Our study is limited in that we included only older medical ICU patients from a single site. Further studies are needed to determine whether these results are generalizable to other settings. We did not examine benzodiazepines and opioids separately because only 28 participants received a benzodiazepine exclusively, 32 received an opioid exclusively, and all 21 receiving propofol also received a benzodiazepine and opioid. Our data reflect the common ICU practice of giving benzodiazepines and opioids together for sedation and pain control. Ideally, these drugs should be investigated separately as there may be a class effect. Our study examined the duration of ICU delirium but did not count delirium days occurring after ICU discharge. Because 27% of our patients had delirium at ICU discharge, implying their episode may have continued postdischarge, our measure of duration of delirium is conservative.

A notable limitation of this study was our inability to separate the effect of these medications from the consequences of intubation. We examined this potential confounder by comparing benzodiazepine or opioid use with delirium duration by intubation status. There was a nonsignificant trend toward increased delirium duration in the 141 nonintubated patients who received benzodiazepines or opioids (rate ratio 1.18, p = 0.26). Although a precise use of dosage was not feasible in our model it is likely that the intubated patients received a higher quantity of medications. Additional comparison revealed that intubated patients had higher Acute Physiology and Chronic Health Evaluation Status II scores, lower Pao2/Fio2 ratios and more days of medication. Although it is conceivable that the baseline differences in disease severity and total dose of medication account for much of the difference in the effect of interest between the intubated and nonintubated subgroups, it is not an issue that can be confirmed in these data set.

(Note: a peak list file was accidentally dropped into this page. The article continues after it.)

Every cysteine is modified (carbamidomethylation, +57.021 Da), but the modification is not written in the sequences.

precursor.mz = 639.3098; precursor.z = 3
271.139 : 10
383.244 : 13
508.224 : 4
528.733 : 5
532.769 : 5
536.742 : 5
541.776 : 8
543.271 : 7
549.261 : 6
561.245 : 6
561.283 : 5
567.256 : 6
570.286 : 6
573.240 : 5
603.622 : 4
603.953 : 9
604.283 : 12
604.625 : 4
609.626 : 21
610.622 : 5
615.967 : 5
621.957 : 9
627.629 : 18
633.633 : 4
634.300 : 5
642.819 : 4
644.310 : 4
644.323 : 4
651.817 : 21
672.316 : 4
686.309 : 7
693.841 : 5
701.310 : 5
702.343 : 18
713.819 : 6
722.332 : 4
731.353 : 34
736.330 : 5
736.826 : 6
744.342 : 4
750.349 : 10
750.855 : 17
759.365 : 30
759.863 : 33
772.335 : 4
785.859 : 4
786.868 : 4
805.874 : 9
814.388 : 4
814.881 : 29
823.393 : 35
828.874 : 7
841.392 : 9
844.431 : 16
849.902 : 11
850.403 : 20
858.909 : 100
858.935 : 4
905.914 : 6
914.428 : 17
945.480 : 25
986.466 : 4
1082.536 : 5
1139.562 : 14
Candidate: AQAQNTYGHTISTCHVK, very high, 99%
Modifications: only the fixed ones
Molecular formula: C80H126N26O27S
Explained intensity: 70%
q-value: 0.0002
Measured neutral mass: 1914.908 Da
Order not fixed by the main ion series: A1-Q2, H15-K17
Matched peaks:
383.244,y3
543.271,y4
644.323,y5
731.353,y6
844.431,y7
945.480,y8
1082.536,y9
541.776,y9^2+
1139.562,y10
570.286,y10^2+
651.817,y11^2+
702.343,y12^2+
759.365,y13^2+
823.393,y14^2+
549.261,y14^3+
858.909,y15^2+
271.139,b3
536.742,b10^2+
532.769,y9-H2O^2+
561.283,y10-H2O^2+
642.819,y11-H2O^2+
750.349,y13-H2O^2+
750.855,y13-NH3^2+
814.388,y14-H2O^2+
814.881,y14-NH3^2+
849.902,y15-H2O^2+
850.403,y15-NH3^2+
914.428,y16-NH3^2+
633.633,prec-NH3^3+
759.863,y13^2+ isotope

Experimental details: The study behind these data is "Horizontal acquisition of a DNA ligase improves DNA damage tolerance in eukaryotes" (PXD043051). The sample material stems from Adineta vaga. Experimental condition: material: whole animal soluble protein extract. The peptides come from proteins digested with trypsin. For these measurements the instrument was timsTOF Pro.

Whereas prevention of delirium is an ideal approach and an area of ongoing investigation, many older patients present to the ICU with delirium. Of the 239 delirious patients in our study, the majority were delirious on their day of admission (72%). Although prevention of delirium within the ICU is difficult, it may be possible to reduce delirium duration. In an unadjusted comparison, patients who received benzodiazepines or opioids had an average ICU delirium duration of 5.79 days for each week at risk, compared with 3.08 days for patients who did not receive benzodiazepines or opioids. Although there is no evidence that reducing delirium duration will lead to improved outcomes, there is evidence that delirium duration may be linked to adverse neuropsychological outcomes.[59] The impact of reducing delirium duration on outcomes needs to be investigated. Although optimal treatment of the underlying illness is of paramount importance, our data suggest that a reduction in the administration of benzodiazepines and opioids may also be beneficial.

Future studies are needed to determine the optimal medications for sedation, pain and agitation in critically ill patients. Eighty-one percent of patients received benzodiazepines when their Richmond Agitation Sedation Scale score indicated that the patient was alert and calm, lethargic, or had stupor/coma. This implies that we may be over sedating the patients. Until there is further evidence to guide treatment, we recommend regulation of benzodiazepine and opioid use through implementation of sedation protocols, daily interruption of sedation, and frequent reassessment of sedation goals.[51] Studies are needed to determine whether lowering dosage of benzodiazepines or opioids reduces duration of delirium and whether shorter duration results in better patient outcomes.